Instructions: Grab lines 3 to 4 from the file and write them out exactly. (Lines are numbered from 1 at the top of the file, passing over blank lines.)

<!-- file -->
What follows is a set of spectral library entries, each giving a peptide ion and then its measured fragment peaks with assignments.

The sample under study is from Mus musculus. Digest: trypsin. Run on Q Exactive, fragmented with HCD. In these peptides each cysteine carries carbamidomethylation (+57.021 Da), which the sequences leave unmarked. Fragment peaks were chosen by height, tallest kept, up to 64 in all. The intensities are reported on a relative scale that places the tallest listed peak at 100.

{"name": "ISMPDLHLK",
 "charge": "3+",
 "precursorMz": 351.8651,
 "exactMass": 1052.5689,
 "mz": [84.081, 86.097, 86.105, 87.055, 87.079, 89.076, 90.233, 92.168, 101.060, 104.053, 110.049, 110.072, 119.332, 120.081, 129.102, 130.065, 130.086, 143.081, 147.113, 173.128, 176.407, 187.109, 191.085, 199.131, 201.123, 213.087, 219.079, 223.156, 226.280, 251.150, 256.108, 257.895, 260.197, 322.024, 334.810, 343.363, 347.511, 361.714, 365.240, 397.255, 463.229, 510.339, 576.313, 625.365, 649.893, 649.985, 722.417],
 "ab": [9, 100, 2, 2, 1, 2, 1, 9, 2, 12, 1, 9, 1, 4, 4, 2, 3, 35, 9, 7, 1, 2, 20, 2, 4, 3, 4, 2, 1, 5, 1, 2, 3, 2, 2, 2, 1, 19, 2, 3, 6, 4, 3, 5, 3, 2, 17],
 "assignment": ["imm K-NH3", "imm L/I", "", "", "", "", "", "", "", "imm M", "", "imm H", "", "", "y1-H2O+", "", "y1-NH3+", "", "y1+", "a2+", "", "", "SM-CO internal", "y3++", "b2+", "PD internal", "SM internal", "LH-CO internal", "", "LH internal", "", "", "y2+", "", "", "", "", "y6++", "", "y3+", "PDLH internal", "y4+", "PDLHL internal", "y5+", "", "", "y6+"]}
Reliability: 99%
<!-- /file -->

{"name": "ISMPDLHLK",
 "charge": "3+",